# speeding up C code

Discussion in 'C Programming' started by dvumani@hotmail.com, May 6, 2005.

1. ### Guest

I have C code which computes the row sums of a matrix, divide each
element of each row with the row sum and then compute the column sum of
the resulting matrix. Is there a way I can speed up the code in C:

/* Here is the code */
// Table is "wij"

int i, j;
for(i = 0; i < N; ++i)
{
for(j = 0; j < N; ++j)
{
sum_over_j_wij += wij[i,j];
}
for(j = 0; j < N; ++j)
{
sum_over_i[j] += wij[i,j]/sum_over_j_wij[i)];
}
}

, May 6, 2005

2. ### Victor BazarovGuest

wrote:
> I have C code which computes the row sums of a matrix, divide each
> element of each row with the row sum and then compute the column sum of
> the resulting matrix. Is there a way I can speed up the code in C:
>
> /* Here is the code */
> // Table is "wij"
>
> int i, j;
> for(i = 0; i < N; ++i)
> {
> for(j = 0; j < N; ++j)
> {
> sum_over_j_wij += wij[i,j];

By "win[i,j]" you probably mean "win[j]", don't you?

> }
> for(j = 0; j < N; ++j)
> {
> sum_over_i[j] += wij[i,j]/sum_over_j_wij[i)];
> }
> }

There are some loop unrolling techniques that might help. You can also
avoid indexing all the time by using pointers and advancing those using
the built-in ++ operator or += operator.

Next time, please refrain from typing your code into the message and
instead use the "copy-and-paste" capability offered by all modern Otes
and applications.

V

Victor Bazarov, May 6, 2005

3. ### PhlipGuest

dvumani wrote:

> I have C code which computes the row sums of a matrix, divide each
> element of each row with the row sum and then compute the column sum of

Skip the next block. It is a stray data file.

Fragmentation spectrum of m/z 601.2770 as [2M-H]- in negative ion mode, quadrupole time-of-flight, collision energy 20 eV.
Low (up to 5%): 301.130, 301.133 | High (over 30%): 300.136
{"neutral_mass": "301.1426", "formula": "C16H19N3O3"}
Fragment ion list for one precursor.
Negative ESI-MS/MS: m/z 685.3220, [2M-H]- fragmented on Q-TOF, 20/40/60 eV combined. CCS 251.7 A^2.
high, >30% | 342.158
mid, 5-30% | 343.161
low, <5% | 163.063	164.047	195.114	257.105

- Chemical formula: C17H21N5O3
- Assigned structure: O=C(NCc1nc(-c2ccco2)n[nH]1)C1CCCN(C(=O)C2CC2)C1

> the resulting matrix. Is there a way I can speed up the code in C:

> sum_over_j_wij += wij[i,j];

Is wij[i,j] doing what you think it does?

Have you time-tested this code to see if it's slow?

Have you time-tested your entire application, to see if the speed of this
code is relevant?

After all that research, switch to C++ and look up "expression
metatemplates". You will probably find several examples with matrices.

--
Phlip
http://www.c2.com/cgi/wiki?ZeekLand

Phlip, May 6, 2005
4. ### red floydGuest

wrote:
> I have C code which computes the row sums of a matrix, divide each
> element of each row with the row sum and then compute the column sum of
> the resulting matrix. Is there a way I can speed up the code in C:
>
> /* Here is the code */
> // Table is "wij"
>
> int i, j;
> for(i = 0; i < N; ++i)
> {
> for(j = 0; j < N; ++j)
> {
> sum_over_j_wij += wij[i,j];
> }
> for(j = 0; j < N; ++j)
> {
> sum_over_i[j] += wij[i,j]/sum_over_j_wij[i)];
> }
> }
>

1. If you're talking C, why are you posting to c.l.c++?

2. Your code won't compile; x[i,j] may be a syntax error

2.a.Your code might compile, but it may only provide x[j] ( or x, I
don't remember whether the comma operator return the right or left